In this section, we give a brief overview of , a first prototype for an integrated portable pC++ program and performance analysis environment.
Elements of the graphical interface represent objects of the pC++ programming model: collections, classes, methods, and functions. These language-level objects appear in all tools. By plan, was designed and developed in concert with the pC++ language system. It leverages pC++ language technology, especially in its use of the Sage++ toolkit  as an interface to the pC++ compiler for instrumentation and for accessing properties of program objects. is also integrated with the pC++ runtime system for profiling and tracing support. Because pC++ is intended to be portable, the tools are built to be portable as well. C++ and C are used to ensure portable and efficient implementation, and similar reasons led us to choose Tcl/Tk  for the graphical interface.
The tools are implemented as graphical hypertools. While the tools are distinct, providing unique capabilities, they can act in combination to provide enhanced functionality. If one tool needs a feature of another one, it sends a message to the other tool requesting it (e.g., display the source code for a specific function). With this design approach, the toolset can be easily extended. can also be retargeted to other programming environments, for instance those based on Fortran, which Sage++ toolkit supports.
One important goal in 's development was to make the toolset
as user-friendly as possible.
For this purpose, many elements of the graphical user interface are
analogous to links in hypertext systems: clicking on them
brings up windows which describe the element in more detail.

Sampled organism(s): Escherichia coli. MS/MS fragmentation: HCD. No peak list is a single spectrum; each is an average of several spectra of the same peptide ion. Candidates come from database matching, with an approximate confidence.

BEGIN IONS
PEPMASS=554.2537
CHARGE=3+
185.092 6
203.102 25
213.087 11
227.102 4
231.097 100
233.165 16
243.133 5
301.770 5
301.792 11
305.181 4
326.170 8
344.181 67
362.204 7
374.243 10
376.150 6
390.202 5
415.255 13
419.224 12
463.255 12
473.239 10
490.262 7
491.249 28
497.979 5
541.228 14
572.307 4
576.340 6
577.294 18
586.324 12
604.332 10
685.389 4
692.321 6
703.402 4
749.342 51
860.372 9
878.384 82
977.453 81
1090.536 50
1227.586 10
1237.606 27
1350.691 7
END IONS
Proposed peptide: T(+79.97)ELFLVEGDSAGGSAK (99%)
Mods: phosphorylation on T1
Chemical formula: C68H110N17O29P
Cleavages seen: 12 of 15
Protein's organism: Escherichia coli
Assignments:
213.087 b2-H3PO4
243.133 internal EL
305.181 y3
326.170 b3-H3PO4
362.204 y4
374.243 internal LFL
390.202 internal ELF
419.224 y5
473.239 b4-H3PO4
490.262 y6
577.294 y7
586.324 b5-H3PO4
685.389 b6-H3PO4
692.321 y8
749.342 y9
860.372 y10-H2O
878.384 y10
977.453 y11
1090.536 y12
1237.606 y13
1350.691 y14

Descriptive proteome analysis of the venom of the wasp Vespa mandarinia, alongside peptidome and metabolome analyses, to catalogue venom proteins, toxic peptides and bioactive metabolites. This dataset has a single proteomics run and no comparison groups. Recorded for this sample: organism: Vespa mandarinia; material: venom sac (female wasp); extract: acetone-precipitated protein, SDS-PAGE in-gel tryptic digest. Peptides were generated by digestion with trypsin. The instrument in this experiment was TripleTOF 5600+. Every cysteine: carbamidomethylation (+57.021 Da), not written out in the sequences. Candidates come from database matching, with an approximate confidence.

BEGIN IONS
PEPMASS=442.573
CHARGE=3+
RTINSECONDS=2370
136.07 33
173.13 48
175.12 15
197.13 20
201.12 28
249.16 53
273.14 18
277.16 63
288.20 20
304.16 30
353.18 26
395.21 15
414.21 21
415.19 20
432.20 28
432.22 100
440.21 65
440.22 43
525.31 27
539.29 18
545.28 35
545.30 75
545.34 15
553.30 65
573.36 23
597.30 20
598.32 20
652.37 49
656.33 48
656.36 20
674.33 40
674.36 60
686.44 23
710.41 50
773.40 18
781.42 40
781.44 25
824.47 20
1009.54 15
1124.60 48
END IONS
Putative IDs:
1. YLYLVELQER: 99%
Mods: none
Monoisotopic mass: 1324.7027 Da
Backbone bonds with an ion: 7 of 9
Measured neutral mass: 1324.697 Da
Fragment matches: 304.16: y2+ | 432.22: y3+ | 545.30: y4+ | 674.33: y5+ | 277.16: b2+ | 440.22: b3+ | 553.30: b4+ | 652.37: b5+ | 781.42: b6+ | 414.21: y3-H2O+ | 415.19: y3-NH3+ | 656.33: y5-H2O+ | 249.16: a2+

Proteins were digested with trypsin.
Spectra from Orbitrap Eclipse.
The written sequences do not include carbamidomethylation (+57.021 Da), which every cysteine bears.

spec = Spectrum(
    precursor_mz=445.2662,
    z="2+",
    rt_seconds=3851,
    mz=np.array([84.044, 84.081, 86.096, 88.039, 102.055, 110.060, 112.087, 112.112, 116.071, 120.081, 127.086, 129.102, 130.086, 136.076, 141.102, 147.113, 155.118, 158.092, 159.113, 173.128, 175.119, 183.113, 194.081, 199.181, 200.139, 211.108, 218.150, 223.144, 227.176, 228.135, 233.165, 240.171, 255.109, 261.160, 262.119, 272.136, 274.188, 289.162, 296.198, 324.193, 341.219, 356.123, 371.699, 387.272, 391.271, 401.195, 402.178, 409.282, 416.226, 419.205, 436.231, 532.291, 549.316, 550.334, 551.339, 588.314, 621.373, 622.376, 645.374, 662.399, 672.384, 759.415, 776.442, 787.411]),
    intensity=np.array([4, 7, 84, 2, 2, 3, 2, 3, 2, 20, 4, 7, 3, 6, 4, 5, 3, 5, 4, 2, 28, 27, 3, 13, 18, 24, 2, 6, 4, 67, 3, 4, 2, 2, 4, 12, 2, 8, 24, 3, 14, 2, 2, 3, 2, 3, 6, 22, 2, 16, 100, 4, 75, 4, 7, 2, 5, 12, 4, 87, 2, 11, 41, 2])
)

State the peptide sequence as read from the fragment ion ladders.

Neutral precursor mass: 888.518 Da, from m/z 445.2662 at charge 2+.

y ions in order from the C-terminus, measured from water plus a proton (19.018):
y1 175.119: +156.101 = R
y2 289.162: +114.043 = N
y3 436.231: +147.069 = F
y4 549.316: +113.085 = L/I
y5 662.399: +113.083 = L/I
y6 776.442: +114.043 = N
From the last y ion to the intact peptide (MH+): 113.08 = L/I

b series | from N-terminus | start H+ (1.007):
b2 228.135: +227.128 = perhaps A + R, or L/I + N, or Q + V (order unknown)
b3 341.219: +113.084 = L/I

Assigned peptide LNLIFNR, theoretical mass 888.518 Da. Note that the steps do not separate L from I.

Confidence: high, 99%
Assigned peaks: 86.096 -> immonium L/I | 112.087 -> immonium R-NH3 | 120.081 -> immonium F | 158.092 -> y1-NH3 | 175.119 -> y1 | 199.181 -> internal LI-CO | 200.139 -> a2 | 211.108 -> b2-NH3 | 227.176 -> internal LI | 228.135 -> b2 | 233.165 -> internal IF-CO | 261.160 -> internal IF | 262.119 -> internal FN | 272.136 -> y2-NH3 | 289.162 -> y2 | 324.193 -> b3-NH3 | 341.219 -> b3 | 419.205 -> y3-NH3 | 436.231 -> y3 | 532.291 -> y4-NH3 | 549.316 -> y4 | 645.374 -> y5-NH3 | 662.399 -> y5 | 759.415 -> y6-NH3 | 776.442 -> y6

This allows the user to explore properties of the application
by simply interacting with elements of most interest.
The tools also support the concept of global features.
If a global feature is invoked in any of the tools, it is automatically
executed in all currently running tools.
Examples of global features include
For good measure, comes with a full hypertext help system.
Figure 2 shows the pC++ programming environment and the associated tools architecture. The pC++ compiler frontend takes a user program and pC++ class library definitions (which provide predefined collection types) and parses them into an abstract syntax tree (AST). All access to the AST is done via the Sage++ library. Through command line switches, the user can choose to compile a program for profiling, tracing, and breakpoint debugging. In these cases, the instrumentor is invoked to do the necessary instrumentation in the AST. The pC++ backend transforms the AST into plain C++ with calls into the pC++ runtime system which supports both shared and distributed memory platforms. This C++ source code is then compiled and linked by the C++ compiler on the target system. The compilation and execution of pC++ programs can be controlled by cosy (COmpile manager Status displaY). This tool provides a high-level graphical interface for setting compilation and execution parameters and selecting the parallel machine where a program will run.
Figure: pC++ Programming Environment and Tools Architecture
The program and performance analysis environment is shown on the right side of Figure 2. They include the integrated tools, profiling and tracing support, and interfaces to stand-alone performance analysis tools developed partly by other groups . The toolset provides support for accessing static information about the program and for querying and analyzing dynamic data obtained from program execution. A more detailed discussion of the tools can be found in .